Welcome to the Bad Decisions Club! Make yourself at home. You’re the latest of countless applicants. Our guided tour will make everything easy for you. Please leave your coat on the shelf beside you; our staff will take care of it. Once you’re unburdened, please proceed through the next door.
In this room you’ll find a simple questionnaire. It will ask you to describe the worst and stupidest thing you’ve ever done. Here in the Bad Decisions Club, we accept you as you are. You won’t be rejected or judged. We keep our standards low for your benefit. Please give your completed questionnaire to the man at the desk who looks like a wise old priest. He will absolve you and assure you that you are a good person. You’ll believe him, because absolution feels good. We thank you for trusting us with the content of your conscience. Please proceed through the next door when done.
Larry said this, hoping the woman in front of him wouldn’t know what he meant. It was something others did to Larry a lot, and it always worked. His smart friends could shut him up in a hurry by telling him something was relative; he never had an answer.
Now he sat in a dimly lit marble chamber facing Mrs. Lomax, who thought he was a much smarter man than he actually was. He saw that she expected wisdom from him. She wanted to know what the autumn harvest would bring. So he uttered the magic words that always reduced him to muteness, hoping it would do the same to her. It did not.
She stared back, directly into his shallow eyes. “The harvest is relative?” she asked.
“Um, yes,” Larry answered, knowing he would have to ride this train to its final station.
“Well?” she said from beneath a slanted eyebrow. “Relative to what?”
A Merry Christmas to one and all! We hope your holiday season has been as jolly as ours; and I’m about to tell you exactly what I mean by that.
We read your story, The Gift of the Magi, and we said to each other, “What a touching and heartwarming story.” We loved the comic irony when Mrs. Young sells her hair to buy Mr. Young an accessory for his watch, not knowing that he has sold his watch to buy fancy accessories for her hair. They end up destitute with a bunch of useless garbage, but their sacrifice has brought them closer together.
Well, it might interest you to know that we had our own Magi experience for Christmas this year. I wanted Mrs. Emutape to have a new enamel glaze for her dentures, so I sold my wooden leg to pay for it. And wouldn’t you know it: the next night she walked in and handed me a replacement knee for my wooden leg. “I fought you needed vis new knee more van I needed teef,” she said. “So I sold my teef to buy it.”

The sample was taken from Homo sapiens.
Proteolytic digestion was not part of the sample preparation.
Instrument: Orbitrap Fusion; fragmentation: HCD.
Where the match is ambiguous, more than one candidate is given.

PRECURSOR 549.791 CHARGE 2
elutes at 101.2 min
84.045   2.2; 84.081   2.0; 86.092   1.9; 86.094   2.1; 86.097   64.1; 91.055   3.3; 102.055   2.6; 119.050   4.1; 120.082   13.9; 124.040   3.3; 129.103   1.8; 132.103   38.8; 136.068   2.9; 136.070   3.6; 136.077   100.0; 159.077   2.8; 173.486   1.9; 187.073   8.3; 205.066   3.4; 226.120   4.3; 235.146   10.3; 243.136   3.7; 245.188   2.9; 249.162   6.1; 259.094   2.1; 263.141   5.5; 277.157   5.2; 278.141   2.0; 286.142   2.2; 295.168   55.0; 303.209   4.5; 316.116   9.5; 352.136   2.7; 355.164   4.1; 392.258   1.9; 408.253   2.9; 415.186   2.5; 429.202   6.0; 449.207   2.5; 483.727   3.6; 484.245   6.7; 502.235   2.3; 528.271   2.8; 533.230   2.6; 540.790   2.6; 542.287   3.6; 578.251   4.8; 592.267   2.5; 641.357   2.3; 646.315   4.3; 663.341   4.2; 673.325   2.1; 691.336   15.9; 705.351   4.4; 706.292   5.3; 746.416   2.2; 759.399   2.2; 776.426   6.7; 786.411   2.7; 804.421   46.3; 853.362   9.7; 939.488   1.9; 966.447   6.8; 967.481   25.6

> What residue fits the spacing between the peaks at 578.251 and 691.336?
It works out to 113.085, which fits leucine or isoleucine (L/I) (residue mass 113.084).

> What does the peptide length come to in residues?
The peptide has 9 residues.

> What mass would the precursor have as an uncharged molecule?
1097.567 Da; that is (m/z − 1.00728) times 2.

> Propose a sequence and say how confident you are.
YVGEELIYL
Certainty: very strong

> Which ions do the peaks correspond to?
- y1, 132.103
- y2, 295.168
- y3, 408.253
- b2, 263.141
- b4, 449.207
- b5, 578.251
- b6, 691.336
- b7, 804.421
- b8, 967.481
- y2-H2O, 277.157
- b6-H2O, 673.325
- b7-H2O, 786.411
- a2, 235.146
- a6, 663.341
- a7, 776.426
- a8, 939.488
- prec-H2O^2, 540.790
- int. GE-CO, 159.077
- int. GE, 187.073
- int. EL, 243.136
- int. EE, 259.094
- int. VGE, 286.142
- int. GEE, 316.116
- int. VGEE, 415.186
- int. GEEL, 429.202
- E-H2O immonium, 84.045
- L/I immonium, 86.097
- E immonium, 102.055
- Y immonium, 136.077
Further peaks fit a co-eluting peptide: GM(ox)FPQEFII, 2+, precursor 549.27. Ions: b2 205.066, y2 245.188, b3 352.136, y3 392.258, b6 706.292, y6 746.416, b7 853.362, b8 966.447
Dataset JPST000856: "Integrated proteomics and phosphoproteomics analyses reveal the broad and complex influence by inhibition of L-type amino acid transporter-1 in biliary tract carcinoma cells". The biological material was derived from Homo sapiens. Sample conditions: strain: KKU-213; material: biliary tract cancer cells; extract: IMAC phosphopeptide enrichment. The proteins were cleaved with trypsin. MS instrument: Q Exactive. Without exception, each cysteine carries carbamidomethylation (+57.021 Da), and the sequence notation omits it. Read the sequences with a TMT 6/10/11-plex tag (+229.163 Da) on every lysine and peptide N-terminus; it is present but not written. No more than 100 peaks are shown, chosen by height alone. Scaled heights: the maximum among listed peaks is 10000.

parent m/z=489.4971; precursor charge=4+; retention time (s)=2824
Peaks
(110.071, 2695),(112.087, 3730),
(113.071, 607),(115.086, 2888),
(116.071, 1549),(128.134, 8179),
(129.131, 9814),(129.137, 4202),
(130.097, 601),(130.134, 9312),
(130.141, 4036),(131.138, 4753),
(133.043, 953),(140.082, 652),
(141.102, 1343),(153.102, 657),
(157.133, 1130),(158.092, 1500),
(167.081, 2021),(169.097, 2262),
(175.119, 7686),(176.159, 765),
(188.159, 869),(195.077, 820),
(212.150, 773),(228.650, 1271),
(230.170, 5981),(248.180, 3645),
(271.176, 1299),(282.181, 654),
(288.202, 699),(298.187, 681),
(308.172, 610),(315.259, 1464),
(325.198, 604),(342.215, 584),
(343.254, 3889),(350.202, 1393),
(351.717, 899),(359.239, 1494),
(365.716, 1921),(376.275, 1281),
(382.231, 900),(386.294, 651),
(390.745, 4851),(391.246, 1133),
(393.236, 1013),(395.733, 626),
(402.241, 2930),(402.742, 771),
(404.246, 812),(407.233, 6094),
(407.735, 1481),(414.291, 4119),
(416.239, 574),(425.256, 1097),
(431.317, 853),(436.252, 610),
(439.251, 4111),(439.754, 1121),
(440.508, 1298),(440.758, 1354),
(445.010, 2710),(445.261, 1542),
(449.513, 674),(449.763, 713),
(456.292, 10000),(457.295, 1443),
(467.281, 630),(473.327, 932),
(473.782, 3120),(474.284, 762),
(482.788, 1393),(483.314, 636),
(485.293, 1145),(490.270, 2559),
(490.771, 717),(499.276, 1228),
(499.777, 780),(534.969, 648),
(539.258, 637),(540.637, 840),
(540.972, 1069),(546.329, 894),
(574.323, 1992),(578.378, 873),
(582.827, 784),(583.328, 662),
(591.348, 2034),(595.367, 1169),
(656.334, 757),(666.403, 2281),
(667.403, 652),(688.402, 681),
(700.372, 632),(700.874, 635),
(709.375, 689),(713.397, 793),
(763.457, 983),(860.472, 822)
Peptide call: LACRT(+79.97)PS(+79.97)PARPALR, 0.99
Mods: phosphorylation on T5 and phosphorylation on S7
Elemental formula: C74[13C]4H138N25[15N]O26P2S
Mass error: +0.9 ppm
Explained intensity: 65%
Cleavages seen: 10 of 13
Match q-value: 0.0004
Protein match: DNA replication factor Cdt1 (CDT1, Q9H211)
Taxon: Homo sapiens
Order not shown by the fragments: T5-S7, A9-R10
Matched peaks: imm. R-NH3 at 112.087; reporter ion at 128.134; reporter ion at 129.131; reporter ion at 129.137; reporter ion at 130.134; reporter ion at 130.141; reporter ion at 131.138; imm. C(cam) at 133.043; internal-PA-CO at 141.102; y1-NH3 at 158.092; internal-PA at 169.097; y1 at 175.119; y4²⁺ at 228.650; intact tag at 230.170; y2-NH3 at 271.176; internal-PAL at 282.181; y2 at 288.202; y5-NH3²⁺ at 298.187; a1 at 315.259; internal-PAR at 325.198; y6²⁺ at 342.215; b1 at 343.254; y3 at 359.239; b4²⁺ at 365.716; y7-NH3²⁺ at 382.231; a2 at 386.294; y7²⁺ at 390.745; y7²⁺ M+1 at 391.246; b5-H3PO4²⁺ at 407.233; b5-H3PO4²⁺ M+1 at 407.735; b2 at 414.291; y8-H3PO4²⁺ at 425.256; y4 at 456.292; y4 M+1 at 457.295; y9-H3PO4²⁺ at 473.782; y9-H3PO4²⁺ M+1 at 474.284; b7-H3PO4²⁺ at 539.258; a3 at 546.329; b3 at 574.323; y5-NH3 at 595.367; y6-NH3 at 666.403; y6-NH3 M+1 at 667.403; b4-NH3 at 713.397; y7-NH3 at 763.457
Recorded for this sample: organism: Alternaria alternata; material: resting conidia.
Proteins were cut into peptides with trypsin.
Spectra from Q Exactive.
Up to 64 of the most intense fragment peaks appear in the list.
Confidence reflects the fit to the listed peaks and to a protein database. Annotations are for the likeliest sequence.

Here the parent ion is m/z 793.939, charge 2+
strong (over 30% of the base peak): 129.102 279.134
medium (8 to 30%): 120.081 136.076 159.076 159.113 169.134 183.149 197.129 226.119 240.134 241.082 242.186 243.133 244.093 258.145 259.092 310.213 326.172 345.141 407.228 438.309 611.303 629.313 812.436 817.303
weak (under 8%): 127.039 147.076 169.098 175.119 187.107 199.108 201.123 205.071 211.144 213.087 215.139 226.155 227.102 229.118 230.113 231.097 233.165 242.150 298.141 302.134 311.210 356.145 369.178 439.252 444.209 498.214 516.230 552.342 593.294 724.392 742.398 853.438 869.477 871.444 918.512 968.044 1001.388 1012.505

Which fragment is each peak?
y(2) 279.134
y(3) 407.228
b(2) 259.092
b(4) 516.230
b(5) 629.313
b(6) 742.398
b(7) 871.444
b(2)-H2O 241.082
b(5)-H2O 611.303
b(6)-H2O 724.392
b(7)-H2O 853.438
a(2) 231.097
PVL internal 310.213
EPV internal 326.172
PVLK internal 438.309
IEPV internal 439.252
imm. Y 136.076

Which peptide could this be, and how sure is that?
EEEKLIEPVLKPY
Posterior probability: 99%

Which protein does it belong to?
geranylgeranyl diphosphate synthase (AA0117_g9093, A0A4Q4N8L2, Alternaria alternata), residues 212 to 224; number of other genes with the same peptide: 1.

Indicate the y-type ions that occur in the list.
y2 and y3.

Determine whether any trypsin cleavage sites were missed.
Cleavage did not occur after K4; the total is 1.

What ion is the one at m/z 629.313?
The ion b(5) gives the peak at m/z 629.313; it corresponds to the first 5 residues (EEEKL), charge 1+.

The bombing run was going poorly for Lieutenant Pluck Packard.
His B-17 bomber was on a critical mission to destroy a Japanese munitions factory on an island near Korea, but nothing was going right.
He hadn’t realized that the navigation system had failed. “Bearing 5, bearing 5, bearing 5,” another bomber in the squadron had communicated, using the coded signal that told him he was leading the group badly off course. Breaking radio silence was a terrible risk, but he was glad they had done so; otherwise he wouldn’t have realized that anything was wrong. Whether the compass had malfunctioned, or atmospheric conditions were interfering with his navigation, he couldn’t tell. But he was lost, uncertain of what direction he needed to lead his squadron.
Lieutenant Packard sat and fretted indecisively, nervously running his fingers around the collar of his leather bomber jacket; then a series of events began that he had no power to explain. To his astonishment, he found a piece of paper pinned beneath his collar. He pulled it out and found a handwritten note. It said: “Look under your seat, and put what you find on the panel.”
Pluck took his eyes off the horizon and read the note again, unable to believe it. It was in his own handwriting! It was written on personalized stationery that his wife had given him for his letters home. He kept that paper locked in his personal strongbox. No one else had access to it, and he doubted that anyone could forge his handwriting so flawlessly — but he hadn’t written the note!
If you’ve visited this blog during the holidays, you know my feelings about Christmas music. It’s my tradition to unleash a primal, Munchian scream against the unbearable, tinny, maudlin, manipulative, manufactured dreck that the Sentimental-Industrial Complex annually sees fit to inflict on us. But this time, science is here to help us.
Editing on my novel has been proceeding more slowly than I’d like, so to motivate myself I returned to my writers’ group for a critique night. To get myself back in the spirit of things, I submitted “Misconquest,” a short story that you’ve seen on this site.